Both vehicles have air conditioning vents in all three rows. The MU-X has the edge in regards to space and comfort for third-row occupants, but it’s a close call. On the flipside, the Everest offers more cargo space. With second- and third-row seats folded, both vehicles offer long and flat cargo floors, but the MU-X’s is slightly raised, making loading and unloading a little less convenient.
What Are The Everest And MU-X Like To Drive?
The Everest is the more refined of the two vehicles on the open road. Its five-cylinder engine is smooth and the Everest features an active noise cancelling system that results in a quiet cabin at highway speeds. Despite its commercial vehicle underpinnings, the Everest also provides good ride quality and responsive handling.
With 147kW or power and a healthy 470Nm torque peak, the Everest’s 3.2-litre five-cylinder engine delivers effortless performance, and it works well with the smooth shifting six-speed automatic transmission.
Isuzu went to some effort in 2017 to improve the MU-X’s refinement, but it’s still not a match for the Everest. The 3.0-litre four-cylinder turbo-diesel engine is not the smoothest powerplant and it can sound a little raucous when revved hard.
The more powerful Everest has an on-road edge but the MU-X still delivers more than adequate on-road performance, and it has a strong midrange, which means it doesn’t need to be revved hard to deliver its best, negating some of its gruffness; the 430Nm torque peak is developed low in the rev range (from 2000-2200rpm). The MU-X’s six-speed auto shifts through its ratios smoothly and predictably.
The MU-X provides a comfortable and compliant ride over rough surfaces thanks to soft spring and damping rates, but it also exhibits more body roll than the Everest when cornering, and doesn’t feel quite as lively.
What Are The Everest And MU-X Like Off Road?
The Ford Everest is a capable off-road vehicle; it offers decent ground clearance, short front and rear overhangs, plenty of rear wheel travel, good low-range reduction, an effective traction control system and a locking rear diff. The Everest also features a sophisticated Terrain Management System with selectable drive modes that tailor vehicle response to suit different terrains: Snow/Grass/Gravel, Sand and Rock modes.
The Everest uses its traction control system and locking rear diff to good effect on steep, rocky climbs or undulating tracks that test a vehicle’s suspension travel. Even when the rear diff lock is engaged, the TC still operates on the front axle, so the Everest is able to climb up and over obstacles that can trip up some other vehicles. And its in these conditions that the MU-X can struggle; when it runs out of wheel travel on undulating terrain its less sophisticated traction control system struggles to prevent wheel spin. And without a rear diff lock the MU-X simply can’t match the Everest in such conditions.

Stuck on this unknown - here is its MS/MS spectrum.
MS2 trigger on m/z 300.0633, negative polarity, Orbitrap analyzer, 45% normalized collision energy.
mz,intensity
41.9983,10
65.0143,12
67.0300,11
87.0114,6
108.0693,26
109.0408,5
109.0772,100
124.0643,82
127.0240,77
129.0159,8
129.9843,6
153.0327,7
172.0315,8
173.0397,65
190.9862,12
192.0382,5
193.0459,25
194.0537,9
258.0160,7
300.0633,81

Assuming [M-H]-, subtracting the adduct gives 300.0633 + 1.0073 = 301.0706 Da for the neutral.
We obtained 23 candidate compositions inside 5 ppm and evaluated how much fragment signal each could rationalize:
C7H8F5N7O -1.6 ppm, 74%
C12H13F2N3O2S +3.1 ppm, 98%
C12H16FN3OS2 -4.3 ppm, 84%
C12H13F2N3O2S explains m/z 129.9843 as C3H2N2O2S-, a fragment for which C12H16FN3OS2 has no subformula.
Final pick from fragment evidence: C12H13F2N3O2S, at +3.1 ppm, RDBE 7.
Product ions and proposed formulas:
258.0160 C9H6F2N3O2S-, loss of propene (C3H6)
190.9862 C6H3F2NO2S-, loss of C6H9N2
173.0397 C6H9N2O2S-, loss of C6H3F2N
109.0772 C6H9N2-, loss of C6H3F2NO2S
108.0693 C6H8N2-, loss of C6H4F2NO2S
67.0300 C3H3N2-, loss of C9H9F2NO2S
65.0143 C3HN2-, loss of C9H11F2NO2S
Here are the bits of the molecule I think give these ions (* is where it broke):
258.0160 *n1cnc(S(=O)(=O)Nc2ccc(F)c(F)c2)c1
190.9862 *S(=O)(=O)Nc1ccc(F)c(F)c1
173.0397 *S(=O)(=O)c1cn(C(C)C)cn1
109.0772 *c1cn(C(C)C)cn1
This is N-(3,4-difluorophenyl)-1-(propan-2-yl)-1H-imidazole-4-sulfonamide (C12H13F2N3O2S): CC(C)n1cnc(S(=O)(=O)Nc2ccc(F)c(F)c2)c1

In most other off-road conditions, however, the MU-X performs well enough. It offers plenty of ground clearance, good approach and departure angles, effective low-range gearing, plenty of useable torque and, like Everest, it has an off-road friendly tyre size.
What Safety Features Do The Everest And MU-X Get?
Both the Everest and the MU-X have been awarded a five-star ANCAP rating.
The Ford Everest Trend is equipped with safety features including reversing camera, rear parking sensors, Dynamic Stability Control, Traction Control, Rollover Mitigation and Trailer Sway Control, a full complement of airbags and Driver Assist Technology (adaptive cruise control, forward collision alert and lane keeping system). If you want Active Park Assist, Cross Traffic Alert and a tyre pressure monitor, you’ll have to fork out $74,704 for the top-spec Everest Titanium.
The Isuzu MU-X LS-U is equipped with ABS with EBD, traction and stability control, EBA, hill descent control, reversing camera, rear parking sensors, six airbags, LED headlights with auto levelling and fog lights.
So, Which One Wins And Why?
There’s no doubting the Ford Everest Trend is a better overall package than the Isuzu MU-X LS-U auto, but $6590 better? Well, yes. The Everest is bigger, more powerful, more refined and it has a far more sophisticated and effective 4×4 system.
If your budget doesn’t stretch to the Everest Trend you could always opt for the more affordable $52,990 Everest Ambiente, which is only $590 more than the MU-X LS-U. You’ll miss out on some Trend features such as Driver Assist Technology (adaptive cruise control, forward collision alert and lane keeping system), satnav, automatic high beam and power tailgate, but even in lower-grade Ambiente spec the Everest still trumps the MU-X LS-U with its Terrain Management System and locking rear diff.
Examined in isolation, the Isuzu MU-X LS-U auto is a great package – it’s spacious, offers strong on-road performance, good off-road capability and a class-equalling 3000kg towing capacity – but it doesn’t stack up when compared directly with the Ford Everest Trend.